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13 November 2014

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You are in: Jersey > Jersey Wonders > Jersey's volcanic beginnings

geologist

Jersey's volcanic beginnings

BBC Jersey spoke to a geologist about the formation of the island, and how subsequent generations exploited the natural resources left behind.

Jersey is the sort of place that appeals to geologists.

Millions of years ago it was in an area near a volcano. The lava which spewed forth formed the dark, mauve coloured rocks peculiar to Jersey.

These rock formations around the coastline tell the story of how the island was formed in ancient times.

Jersey geologist and author Dr Ralph Nicols believes the rocky outcrop at La Crete between Anne Port and Archirondel is Jersey's version of the Giant's Causeway.

La Crete outcropping

Jersey's answer to the Giant's Causeway

La Crete

The unique rocky outcrop at La Crete is one of the most striking exposures of rocks in Jersey, according to Dr Nicols.

Dr Nicols said: “The first thing you notice is the structure. It is a series of columns separated by cracks that are tilted towards the Anne Port Bay area.

“At first sight, there is not much to them. But it is quite different to anywhere else on the island.

Anyone venturing down at low tide will be able to see a polygonal outline at the ends of the columns, which are cut by so-called ‘joints’.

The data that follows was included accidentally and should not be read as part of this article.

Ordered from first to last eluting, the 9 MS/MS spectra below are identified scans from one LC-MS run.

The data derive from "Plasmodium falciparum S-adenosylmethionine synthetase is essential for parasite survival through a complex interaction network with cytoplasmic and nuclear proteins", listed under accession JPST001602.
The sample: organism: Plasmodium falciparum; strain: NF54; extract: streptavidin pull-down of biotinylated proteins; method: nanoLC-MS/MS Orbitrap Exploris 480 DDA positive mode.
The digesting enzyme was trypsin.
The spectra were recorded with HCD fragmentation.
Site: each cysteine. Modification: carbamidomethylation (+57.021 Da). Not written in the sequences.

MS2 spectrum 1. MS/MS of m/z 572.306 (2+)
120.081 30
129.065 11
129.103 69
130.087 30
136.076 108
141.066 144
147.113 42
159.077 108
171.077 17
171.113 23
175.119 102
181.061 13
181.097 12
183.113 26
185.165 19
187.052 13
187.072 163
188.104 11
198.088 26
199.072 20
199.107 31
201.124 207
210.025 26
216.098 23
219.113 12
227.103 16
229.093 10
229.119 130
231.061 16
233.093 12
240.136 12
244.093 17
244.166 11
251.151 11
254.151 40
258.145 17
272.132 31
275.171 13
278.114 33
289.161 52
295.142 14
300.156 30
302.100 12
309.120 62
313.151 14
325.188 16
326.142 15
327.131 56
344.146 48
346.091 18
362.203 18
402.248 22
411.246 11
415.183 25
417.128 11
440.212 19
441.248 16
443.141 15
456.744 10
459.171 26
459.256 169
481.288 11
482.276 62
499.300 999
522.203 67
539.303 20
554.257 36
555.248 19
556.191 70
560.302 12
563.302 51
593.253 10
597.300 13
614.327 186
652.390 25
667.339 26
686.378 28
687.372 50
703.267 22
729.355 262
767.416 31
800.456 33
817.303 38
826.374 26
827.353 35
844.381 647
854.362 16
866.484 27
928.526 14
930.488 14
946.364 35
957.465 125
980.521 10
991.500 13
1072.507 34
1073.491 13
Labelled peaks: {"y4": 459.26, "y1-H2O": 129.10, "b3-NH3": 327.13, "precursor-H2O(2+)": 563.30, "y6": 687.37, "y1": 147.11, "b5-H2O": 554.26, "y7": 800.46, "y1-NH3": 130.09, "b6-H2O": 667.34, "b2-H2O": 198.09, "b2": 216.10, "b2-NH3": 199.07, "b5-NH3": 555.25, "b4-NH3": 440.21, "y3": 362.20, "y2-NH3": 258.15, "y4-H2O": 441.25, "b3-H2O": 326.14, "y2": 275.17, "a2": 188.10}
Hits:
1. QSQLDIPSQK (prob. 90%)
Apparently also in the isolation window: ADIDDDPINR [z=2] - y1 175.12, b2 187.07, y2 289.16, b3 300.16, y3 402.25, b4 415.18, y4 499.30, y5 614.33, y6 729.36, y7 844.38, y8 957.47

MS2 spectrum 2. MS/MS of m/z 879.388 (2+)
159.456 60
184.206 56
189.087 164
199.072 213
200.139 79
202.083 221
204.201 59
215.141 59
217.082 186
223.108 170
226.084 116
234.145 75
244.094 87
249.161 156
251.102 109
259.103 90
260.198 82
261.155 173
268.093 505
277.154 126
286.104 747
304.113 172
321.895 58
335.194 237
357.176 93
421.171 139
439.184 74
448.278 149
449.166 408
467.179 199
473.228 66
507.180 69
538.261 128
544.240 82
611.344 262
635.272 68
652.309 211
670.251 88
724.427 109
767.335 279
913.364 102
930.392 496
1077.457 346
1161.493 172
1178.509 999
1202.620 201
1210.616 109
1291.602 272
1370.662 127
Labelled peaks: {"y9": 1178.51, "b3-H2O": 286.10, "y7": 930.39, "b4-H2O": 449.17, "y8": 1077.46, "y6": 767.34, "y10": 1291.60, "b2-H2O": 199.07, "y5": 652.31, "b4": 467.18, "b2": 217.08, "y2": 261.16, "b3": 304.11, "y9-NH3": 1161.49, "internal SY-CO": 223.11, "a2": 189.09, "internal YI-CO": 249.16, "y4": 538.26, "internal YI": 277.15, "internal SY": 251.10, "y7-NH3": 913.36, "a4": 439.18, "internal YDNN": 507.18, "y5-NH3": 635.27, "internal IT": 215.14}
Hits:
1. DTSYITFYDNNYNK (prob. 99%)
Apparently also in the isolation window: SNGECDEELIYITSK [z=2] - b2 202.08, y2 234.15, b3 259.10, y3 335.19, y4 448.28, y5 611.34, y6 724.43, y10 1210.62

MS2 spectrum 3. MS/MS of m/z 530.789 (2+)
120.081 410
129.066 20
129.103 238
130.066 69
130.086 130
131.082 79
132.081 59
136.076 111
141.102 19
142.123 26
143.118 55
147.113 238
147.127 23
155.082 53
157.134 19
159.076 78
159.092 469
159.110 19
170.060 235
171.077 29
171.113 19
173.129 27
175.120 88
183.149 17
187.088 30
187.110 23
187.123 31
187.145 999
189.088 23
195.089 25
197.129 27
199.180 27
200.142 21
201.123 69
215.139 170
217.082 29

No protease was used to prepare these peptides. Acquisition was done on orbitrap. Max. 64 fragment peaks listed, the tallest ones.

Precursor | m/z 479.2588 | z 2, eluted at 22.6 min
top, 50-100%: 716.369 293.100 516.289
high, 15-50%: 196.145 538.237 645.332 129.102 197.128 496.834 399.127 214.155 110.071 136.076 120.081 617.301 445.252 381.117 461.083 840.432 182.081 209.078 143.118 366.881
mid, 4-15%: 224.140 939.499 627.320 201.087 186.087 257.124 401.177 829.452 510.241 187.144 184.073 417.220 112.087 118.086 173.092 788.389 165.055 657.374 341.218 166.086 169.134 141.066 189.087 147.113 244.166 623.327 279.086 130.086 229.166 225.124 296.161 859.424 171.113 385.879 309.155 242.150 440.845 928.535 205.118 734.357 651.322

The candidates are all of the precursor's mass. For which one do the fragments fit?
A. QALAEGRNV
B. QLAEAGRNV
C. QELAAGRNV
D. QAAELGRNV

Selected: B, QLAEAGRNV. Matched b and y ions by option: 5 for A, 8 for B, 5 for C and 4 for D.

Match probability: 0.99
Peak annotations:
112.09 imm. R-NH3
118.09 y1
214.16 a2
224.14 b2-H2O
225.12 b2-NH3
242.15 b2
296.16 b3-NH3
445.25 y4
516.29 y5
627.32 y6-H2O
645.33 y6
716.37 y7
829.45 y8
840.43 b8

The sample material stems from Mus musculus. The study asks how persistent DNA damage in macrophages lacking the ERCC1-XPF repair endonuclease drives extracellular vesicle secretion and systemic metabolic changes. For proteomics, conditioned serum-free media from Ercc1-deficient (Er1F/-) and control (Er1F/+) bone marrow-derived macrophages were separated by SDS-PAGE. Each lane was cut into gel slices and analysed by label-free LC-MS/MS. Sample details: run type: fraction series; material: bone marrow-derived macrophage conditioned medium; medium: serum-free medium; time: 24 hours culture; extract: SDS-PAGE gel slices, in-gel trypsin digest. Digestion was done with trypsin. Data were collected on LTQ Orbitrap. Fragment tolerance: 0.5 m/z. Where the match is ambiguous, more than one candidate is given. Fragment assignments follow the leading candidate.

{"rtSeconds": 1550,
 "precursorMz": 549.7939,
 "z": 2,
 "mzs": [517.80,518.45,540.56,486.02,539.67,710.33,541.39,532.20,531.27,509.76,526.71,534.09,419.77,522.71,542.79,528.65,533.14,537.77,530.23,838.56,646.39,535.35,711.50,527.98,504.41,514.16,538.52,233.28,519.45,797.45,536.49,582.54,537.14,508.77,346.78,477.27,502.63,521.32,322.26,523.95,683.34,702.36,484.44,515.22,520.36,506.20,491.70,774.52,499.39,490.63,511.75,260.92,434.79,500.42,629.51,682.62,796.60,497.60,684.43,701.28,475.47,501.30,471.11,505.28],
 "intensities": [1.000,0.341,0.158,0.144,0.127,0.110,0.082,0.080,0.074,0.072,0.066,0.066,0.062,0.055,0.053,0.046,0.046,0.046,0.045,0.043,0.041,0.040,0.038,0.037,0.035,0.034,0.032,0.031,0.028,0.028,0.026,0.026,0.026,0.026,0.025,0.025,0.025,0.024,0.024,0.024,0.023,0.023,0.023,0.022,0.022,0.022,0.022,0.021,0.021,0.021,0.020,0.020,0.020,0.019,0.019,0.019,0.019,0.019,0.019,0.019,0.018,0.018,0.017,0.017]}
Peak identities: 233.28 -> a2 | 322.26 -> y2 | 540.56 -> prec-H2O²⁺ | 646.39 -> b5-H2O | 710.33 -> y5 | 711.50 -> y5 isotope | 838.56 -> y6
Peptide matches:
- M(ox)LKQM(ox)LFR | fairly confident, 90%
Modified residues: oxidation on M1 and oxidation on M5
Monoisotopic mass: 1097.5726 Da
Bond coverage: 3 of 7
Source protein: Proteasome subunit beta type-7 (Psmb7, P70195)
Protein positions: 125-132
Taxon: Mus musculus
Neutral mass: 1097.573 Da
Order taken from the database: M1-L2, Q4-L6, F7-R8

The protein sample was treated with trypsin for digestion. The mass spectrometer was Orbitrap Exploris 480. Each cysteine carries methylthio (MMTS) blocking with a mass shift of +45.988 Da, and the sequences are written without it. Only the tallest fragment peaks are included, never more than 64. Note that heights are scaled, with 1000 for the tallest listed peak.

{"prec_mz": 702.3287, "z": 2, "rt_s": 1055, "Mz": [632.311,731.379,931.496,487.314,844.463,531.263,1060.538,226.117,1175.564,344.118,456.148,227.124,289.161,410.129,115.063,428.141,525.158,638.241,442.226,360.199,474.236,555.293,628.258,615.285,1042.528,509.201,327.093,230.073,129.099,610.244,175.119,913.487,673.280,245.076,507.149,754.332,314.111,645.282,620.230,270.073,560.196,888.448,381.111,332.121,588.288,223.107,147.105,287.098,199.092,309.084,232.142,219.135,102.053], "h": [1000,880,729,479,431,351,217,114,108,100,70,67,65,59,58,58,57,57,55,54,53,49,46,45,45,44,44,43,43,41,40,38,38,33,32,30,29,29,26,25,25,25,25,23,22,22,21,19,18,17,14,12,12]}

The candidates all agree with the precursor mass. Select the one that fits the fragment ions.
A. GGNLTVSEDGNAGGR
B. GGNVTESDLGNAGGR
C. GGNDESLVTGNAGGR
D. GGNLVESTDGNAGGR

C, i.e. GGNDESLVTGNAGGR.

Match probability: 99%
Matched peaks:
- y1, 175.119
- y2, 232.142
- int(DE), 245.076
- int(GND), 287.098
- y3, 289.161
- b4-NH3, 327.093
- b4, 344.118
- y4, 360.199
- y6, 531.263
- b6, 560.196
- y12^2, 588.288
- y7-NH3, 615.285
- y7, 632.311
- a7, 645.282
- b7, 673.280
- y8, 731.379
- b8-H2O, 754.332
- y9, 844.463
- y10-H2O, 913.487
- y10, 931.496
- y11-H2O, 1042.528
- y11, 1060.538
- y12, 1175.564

Dr Nicols explained: “There are a series of white millimetre thick bands that curve through the rock. These are cut by the joints making the columns.”

“Those white curving bands illustrate the flow of the rock when it was lava.”

From this seemingly innocuous detail, geologists can say for sure that Jersey was volcanic at one time. By looking at the different ages of the rocks, they can determine the basic foundations of the island.

View from La Crete to St Catherine

The view from La Crete to St Catherine

Dr Nicols is fascinated by how islanders tapped into what is Jersey’s oldest natural resource.

He said: “If you examine the stone’s texture and patterns you will notice how, in various parts of the island, the local stone has been used to build walls, houses, churches, jetties, forts and castles. It is incredible how islanders have used the local resources.”

Rozel conglomerate - St Catherine’s Tower and slipway

If you have visited this area, you will have noticed large rock formations that look like jagged concrete.

This is known as Rozel conglomerate – a wonderfully local moniker. It is a strange mix of all the other types of rocks in Jersey meshed together. 

Dr Nicols explains: “It is made up of rounded pebbles set in a matrix of much finer grain sand or silt. In terms of composition, we have got rocks which occur elsewhere on Jersey; the laminated shale from the western and central part of the island; the ryalite from La Crete, and bog standard granite pebbles.

In fact, all the other rock units are present in the Rozel conglomerate.”

Sea wall at St Catherine

Sea wall made from Rozel conglomerate

Proof of the building quality of this hybrid can be seen in the sea wall at St Catherine, which is constructed from large blocks of Rozel conglomerate.

It has also been used elsewhere in the island, particularly in houses in the west.

Aside from the impressive building quality, Dr Nicols is also amazed by the rock's aesthetics.

Dr Nicols: “It may not hit you in the eye as it would when you first walk down here, but the difference in rock type and shape leads you to wonder how it was formed.

“After volcanic eruptions, the formation of volcanic rocks and lava flows - how on earth have you ended up with something that looks like concrete?”

last updated: 21/04/2009 at 14:17
created: 18/03/2009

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B rian Rive
To settle a family discussion,could you kindly let me know how the large pebbles on Beauport beach were formed?They were not transported by man were they?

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